Last week was a strange one, full of anxiety and uncertainty, or at least irregular work hours, which really messes with my productivity. As far as I know, this week should be much more promising, and I will soon be back to my regularly scheduled bloggery.

Today I’d like to discuss a phenomenon I’ve noticed more and more recently, and it falls into the category of mangling the English language. There seems to be an idea that “nother” is a real word. It is generally used in the following manner:

“Since he confessed to his bad behavior and owned up to it when he apologized, I’m willing to forgive him, but if it continues that will be a whole nother thing.”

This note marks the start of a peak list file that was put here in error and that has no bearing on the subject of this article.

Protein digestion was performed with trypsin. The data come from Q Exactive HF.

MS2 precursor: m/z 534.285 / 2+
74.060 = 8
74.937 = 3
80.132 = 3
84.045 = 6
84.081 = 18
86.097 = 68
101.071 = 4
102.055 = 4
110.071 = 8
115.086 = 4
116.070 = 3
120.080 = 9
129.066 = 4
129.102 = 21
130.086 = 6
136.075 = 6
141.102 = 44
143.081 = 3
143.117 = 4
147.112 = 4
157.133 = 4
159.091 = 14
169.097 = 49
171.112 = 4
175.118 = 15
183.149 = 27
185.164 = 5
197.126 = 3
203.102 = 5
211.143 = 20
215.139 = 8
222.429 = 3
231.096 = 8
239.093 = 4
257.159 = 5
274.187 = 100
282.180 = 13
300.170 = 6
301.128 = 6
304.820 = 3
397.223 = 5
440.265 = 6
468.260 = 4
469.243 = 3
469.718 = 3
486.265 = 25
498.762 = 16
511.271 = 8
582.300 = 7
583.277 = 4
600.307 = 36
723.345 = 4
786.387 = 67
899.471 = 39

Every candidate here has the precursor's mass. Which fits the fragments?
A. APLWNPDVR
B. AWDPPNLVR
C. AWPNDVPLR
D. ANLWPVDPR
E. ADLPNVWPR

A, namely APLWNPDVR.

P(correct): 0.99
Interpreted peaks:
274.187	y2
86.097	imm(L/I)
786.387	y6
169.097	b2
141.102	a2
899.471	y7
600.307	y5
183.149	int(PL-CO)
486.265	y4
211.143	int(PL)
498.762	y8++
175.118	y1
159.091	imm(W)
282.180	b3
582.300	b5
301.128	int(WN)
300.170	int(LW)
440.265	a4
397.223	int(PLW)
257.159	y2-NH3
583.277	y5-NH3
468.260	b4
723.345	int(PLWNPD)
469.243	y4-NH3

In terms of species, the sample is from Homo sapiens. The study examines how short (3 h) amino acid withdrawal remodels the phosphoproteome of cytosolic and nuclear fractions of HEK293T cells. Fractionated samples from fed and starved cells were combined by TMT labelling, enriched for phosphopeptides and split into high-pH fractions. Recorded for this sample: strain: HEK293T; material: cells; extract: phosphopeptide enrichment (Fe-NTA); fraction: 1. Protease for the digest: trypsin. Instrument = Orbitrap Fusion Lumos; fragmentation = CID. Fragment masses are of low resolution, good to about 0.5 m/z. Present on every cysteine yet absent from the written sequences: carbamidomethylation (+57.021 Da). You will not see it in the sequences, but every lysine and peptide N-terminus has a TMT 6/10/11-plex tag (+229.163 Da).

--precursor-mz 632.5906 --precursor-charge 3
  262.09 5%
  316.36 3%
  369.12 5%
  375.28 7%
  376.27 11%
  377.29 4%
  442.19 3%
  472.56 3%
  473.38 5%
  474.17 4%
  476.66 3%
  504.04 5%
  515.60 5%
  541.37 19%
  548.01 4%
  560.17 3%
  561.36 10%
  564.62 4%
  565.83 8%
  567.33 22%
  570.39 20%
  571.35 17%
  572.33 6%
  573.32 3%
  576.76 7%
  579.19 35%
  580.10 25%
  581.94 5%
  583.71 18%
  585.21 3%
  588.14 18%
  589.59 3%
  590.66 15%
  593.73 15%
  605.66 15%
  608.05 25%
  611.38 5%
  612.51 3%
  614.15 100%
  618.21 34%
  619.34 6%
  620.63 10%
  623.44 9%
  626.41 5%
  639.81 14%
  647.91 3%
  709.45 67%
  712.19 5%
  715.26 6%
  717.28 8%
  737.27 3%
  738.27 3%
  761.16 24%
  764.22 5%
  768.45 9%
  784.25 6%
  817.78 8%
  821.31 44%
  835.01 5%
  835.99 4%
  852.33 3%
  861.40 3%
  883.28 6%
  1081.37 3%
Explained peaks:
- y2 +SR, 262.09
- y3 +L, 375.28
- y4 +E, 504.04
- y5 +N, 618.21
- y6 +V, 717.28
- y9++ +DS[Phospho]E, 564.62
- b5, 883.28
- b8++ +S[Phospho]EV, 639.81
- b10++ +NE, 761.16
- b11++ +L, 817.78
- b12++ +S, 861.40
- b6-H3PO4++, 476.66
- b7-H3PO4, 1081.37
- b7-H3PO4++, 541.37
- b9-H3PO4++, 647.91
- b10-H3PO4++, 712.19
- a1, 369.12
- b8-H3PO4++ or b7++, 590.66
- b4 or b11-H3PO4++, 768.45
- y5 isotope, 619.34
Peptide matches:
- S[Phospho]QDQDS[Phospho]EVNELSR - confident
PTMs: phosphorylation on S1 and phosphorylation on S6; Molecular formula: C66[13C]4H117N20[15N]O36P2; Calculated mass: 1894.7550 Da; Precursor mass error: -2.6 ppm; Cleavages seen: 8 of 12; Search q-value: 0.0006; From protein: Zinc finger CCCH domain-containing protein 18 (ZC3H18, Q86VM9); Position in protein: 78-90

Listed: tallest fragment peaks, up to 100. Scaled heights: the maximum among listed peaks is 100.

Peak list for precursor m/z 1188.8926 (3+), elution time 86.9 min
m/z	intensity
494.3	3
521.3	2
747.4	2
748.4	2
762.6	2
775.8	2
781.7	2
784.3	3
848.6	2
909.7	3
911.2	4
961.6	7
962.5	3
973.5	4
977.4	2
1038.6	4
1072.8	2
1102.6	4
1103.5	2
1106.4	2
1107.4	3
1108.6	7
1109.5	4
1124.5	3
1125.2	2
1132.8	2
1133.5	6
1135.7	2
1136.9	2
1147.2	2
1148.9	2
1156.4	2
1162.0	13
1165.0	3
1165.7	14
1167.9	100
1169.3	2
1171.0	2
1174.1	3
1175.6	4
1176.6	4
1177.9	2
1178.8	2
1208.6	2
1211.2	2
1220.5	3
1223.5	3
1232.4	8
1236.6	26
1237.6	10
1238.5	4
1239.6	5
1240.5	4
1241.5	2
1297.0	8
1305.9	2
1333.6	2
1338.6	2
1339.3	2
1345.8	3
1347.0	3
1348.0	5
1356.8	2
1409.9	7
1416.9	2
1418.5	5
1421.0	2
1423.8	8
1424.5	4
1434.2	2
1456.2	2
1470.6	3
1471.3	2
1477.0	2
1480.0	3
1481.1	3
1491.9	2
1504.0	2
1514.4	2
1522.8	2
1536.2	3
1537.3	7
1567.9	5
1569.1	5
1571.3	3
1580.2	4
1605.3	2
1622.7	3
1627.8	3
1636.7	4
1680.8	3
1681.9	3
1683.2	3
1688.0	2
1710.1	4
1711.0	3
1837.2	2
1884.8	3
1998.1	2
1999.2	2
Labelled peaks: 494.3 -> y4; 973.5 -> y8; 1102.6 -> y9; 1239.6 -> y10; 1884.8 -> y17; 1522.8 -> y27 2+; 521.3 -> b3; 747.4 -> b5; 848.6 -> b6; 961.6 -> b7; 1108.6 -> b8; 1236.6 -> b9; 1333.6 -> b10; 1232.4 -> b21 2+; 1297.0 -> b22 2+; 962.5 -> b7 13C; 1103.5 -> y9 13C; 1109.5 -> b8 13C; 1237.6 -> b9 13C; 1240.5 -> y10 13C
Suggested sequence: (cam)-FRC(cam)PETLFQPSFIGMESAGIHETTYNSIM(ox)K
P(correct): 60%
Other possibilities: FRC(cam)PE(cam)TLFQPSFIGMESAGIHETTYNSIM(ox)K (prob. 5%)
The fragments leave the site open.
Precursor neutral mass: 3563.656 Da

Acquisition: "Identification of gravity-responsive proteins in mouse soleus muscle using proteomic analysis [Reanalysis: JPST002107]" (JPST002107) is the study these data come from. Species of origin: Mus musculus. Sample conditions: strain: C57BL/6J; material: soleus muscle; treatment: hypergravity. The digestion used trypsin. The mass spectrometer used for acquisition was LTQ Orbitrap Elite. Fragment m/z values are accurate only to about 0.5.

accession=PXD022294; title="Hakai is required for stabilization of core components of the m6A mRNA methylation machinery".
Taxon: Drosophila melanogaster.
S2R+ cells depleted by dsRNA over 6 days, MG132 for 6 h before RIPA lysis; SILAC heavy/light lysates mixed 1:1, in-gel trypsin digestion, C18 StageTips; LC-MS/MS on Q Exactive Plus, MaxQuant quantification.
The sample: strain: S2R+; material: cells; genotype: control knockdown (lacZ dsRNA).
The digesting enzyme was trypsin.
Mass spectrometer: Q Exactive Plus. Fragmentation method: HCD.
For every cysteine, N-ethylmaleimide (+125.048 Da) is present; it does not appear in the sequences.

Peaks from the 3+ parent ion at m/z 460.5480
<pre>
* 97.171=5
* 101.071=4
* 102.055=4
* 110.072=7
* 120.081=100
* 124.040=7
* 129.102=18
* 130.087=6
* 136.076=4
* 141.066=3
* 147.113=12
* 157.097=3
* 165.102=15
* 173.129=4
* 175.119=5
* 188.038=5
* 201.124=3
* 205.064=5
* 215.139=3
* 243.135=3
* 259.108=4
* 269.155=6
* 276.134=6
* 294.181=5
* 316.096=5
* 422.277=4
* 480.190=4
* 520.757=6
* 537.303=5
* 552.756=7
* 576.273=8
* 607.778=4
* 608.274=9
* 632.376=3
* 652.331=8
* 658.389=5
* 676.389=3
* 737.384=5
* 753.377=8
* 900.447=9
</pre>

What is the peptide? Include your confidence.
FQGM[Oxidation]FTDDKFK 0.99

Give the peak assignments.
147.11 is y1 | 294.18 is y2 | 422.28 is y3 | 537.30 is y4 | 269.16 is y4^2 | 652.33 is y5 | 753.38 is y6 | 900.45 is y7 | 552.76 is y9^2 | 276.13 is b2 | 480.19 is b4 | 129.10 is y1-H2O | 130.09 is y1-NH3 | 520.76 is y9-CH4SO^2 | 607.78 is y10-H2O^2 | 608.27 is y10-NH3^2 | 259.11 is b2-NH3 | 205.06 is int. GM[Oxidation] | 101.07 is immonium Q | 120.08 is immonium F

I think it happens because people mean to say it will be ‘another thing’, but they want to emphasize that it will be ‘a whole nother thing.’ Apparently no one realizes that the appropriate way to say this is ‘a whole other thing’, since “another” is just a merging of “other” with its appropriate article, “an.”

It bothers me. Especially when people who are supposed to be professional speaking-types (like radio DJs and news anchors) do it.

“Nother” is not a word. Neither is “expresso”, but that’s a whole other thing.